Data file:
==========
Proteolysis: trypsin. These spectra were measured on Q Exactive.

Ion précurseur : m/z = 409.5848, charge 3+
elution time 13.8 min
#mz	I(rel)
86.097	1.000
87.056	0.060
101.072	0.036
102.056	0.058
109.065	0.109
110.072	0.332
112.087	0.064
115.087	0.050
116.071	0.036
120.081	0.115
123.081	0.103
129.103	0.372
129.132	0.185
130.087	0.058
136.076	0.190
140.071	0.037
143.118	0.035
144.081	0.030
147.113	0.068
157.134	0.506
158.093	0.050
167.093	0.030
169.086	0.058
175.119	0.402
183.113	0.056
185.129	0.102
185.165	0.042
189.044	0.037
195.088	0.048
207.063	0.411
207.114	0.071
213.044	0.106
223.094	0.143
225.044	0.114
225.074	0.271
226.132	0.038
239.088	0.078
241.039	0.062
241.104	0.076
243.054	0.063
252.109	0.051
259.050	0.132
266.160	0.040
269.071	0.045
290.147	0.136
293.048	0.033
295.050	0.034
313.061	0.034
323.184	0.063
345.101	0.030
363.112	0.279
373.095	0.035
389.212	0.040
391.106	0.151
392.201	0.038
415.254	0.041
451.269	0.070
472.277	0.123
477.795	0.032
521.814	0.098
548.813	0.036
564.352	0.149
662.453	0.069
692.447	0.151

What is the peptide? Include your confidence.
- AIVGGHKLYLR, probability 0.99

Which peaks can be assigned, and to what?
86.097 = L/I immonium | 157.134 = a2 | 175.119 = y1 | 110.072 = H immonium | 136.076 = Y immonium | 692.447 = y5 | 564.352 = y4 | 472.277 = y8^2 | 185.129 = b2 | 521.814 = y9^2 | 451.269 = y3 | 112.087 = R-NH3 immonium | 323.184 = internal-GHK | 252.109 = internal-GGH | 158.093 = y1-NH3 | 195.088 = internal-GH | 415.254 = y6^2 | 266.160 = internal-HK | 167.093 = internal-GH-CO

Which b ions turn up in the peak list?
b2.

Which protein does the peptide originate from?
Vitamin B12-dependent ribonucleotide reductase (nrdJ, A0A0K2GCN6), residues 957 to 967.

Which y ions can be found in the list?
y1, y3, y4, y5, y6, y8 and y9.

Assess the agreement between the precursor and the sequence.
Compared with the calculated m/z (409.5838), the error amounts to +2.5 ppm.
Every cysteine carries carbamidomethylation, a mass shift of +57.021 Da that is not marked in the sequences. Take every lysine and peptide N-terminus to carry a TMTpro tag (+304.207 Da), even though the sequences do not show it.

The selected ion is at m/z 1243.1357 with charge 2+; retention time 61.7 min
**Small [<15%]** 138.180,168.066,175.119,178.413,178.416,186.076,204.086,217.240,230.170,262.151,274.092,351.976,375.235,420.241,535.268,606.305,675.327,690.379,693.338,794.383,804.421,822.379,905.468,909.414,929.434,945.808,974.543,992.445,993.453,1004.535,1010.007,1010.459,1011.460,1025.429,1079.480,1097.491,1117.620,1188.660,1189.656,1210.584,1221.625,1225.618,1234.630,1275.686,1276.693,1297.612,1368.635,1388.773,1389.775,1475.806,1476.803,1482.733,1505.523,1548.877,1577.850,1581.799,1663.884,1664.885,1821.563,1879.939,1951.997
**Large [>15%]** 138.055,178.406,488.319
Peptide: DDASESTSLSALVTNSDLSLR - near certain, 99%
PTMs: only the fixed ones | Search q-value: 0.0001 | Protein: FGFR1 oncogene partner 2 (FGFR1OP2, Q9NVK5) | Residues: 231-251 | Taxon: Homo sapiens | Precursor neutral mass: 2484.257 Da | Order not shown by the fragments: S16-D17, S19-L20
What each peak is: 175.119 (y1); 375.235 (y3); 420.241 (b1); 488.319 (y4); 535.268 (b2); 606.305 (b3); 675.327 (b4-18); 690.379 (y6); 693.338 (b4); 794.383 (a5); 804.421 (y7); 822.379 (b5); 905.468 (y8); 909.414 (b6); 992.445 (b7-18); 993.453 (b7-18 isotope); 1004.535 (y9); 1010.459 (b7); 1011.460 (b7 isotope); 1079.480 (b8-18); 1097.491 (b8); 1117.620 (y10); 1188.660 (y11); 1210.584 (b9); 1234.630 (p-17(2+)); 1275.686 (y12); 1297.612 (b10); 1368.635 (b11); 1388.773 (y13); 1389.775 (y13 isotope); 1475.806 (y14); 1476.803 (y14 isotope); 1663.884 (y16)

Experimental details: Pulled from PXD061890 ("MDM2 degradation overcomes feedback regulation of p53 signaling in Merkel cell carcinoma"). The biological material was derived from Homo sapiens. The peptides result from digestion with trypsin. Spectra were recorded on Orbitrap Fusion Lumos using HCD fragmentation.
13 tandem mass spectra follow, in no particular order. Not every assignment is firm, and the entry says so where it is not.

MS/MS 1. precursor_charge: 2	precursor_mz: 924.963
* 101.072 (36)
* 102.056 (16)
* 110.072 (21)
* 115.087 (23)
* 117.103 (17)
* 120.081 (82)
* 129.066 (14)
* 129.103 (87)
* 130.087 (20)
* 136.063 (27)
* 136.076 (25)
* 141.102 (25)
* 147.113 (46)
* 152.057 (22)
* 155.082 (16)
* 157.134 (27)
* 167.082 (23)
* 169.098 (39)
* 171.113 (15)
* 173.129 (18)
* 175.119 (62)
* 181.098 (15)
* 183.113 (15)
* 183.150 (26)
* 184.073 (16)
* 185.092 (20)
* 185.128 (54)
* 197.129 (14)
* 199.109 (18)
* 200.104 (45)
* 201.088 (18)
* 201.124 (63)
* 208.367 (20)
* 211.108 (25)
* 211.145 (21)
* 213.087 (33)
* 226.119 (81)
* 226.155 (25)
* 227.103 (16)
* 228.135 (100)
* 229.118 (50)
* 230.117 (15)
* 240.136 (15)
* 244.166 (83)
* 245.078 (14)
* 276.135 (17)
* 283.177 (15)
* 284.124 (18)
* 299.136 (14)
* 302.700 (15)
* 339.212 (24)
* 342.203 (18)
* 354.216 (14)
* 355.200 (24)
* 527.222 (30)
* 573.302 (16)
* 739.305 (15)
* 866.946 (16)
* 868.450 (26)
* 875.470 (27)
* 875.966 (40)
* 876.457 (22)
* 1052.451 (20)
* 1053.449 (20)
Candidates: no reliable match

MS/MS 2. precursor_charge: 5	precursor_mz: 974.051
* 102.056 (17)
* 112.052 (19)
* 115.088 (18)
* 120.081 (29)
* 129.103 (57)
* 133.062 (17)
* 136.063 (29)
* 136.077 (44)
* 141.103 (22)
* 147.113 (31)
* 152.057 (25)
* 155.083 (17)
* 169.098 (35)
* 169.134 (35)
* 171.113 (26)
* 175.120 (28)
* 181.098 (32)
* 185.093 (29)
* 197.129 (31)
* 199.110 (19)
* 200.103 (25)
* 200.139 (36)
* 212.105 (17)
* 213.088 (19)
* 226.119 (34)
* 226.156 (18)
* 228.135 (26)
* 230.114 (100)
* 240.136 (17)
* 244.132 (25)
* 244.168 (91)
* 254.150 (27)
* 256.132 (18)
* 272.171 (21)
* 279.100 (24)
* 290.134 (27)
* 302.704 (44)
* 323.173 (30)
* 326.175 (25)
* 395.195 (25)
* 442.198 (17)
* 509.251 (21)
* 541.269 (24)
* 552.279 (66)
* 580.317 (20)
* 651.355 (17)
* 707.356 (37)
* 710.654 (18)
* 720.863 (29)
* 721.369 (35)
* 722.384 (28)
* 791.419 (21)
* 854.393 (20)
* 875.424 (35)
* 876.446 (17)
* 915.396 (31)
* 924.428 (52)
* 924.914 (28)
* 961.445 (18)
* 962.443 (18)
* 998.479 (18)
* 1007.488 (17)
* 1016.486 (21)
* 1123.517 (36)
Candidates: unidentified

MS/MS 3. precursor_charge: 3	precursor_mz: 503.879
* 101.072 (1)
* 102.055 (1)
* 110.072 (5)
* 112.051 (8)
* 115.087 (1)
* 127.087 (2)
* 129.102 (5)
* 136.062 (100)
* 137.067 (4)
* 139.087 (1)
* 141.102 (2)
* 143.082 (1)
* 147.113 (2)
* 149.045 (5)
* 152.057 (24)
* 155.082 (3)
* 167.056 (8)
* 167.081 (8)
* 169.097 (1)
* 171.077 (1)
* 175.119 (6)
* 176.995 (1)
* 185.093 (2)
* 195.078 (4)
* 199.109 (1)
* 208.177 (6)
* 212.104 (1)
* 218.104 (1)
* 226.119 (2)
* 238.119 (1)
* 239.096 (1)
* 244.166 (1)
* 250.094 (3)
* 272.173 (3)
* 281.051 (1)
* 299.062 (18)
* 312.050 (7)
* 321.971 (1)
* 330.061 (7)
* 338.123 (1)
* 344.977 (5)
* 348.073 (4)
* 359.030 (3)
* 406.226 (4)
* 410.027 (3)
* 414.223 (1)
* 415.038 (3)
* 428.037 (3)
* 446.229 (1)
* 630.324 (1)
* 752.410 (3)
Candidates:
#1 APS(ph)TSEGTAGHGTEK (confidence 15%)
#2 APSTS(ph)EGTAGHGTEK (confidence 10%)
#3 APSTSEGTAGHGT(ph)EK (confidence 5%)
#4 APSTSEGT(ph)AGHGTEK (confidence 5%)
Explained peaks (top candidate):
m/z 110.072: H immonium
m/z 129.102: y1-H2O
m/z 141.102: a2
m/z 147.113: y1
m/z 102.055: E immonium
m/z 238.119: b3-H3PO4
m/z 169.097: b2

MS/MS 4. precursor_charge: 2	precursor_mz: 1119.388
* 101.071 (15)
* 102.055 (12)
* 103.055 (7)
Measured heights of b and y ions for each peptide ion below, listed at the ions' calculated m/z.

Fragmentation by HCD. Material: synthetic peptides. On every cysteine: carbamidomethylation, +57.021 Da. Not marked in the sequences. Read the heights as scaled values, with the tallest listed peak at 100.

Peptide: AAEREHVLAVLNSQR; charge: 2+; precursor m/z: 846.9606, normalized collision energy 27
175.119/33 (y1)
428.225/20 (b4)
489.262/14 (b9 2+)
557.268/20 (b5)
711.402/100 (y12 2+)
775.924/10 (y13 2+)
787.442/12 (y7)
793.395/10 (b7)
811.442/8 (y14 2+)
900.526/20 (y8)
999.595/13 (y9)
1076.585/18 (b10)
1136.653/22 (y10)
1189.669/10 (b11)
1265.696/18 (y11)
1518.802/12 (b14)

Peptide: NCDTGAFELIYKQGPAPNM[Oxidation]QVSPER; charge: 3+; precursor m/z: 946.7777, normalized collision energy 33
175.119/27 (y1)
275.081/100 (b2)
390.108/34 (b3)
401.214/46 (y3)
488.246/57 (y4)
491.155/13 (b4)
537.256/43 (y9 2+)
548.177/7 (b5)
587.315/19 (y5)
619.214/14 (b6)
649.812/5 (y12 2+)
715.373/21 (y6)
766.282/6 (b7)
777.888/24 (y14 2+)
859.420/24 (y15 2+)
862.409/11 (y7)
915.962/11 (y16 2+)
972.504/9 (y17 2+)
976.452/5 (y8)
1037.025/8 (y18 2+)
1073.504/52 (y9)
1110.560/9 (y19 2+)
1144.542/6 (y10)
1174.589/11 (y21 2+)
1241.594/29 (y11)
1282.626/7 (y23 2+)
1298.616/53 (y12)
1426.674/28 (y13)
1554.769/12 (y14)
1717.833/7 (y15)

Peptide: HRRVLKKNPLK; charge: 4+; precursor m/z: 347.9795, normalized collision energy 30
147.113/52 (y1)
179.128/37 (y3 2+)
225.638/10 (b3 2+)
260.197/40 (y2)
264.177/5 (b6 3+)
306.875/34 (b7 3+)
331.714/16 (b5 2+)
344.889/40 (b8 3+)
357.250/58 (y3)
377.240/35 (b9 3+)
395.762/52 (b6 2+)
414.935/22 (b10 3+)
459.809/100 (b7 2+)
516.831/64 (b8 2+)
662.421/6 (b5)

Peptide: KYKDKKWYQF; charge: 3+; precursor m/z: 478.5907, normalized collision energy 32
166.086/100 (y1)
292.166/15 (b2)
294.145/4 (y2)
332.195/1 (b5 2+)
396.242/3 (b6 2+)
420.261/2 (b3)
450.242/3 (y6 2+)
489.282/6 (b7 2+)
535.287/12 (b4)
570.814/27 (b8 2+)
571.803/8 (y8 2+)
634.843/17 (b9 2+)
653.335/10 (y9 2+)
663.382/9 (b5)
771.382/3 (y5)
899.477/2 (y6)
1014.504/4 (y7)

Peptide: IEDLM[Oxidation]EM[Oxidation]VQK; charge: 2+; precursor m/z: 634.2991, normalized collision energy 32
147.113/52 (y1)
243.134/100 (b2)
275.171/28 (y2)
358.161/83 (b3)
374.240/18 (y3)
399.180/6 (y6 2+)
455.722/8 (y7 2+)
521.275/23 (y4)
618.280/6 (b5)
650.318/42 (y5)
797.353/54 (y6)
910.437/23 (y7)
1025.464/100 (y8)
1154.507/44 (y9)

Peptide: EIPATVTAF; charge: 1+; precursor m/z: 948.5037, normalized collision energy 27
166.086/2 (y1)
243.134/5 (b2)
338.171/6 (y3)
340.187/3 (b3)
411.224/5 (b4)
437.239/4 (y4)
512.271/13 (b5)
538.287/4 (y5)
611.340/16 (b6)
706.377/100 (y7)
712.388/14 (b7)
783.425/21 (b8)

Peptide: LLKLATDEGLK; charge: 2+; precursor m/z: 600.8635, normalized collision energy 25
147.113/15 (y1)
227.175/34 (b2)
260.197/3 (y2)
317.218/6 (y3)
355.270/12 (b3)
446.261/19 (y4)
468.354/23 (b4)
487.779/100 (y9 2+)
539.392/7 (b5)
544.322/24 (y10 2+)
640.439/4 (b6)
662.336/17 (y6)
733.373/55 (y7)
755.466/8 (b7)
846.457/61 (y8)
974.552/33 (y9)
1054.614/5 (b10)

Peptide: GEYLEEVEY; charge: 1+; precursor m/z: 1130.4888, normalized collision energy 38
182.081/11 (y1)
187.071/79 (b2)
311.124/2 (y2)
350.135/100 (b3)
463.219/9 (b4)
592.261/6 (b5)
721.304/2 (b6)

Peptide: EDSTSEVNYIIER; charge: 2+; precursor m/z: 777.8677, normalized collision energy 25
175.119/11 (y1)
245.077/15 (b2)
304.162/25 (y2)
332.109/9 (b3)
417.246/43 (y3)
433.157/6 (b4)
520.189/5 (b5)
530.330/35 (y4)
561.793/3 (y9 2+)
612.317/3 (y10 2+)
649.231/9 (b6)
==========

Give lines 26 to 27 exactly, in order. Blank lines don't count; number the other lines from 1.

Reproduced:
167.093	0.030
169.086	0.058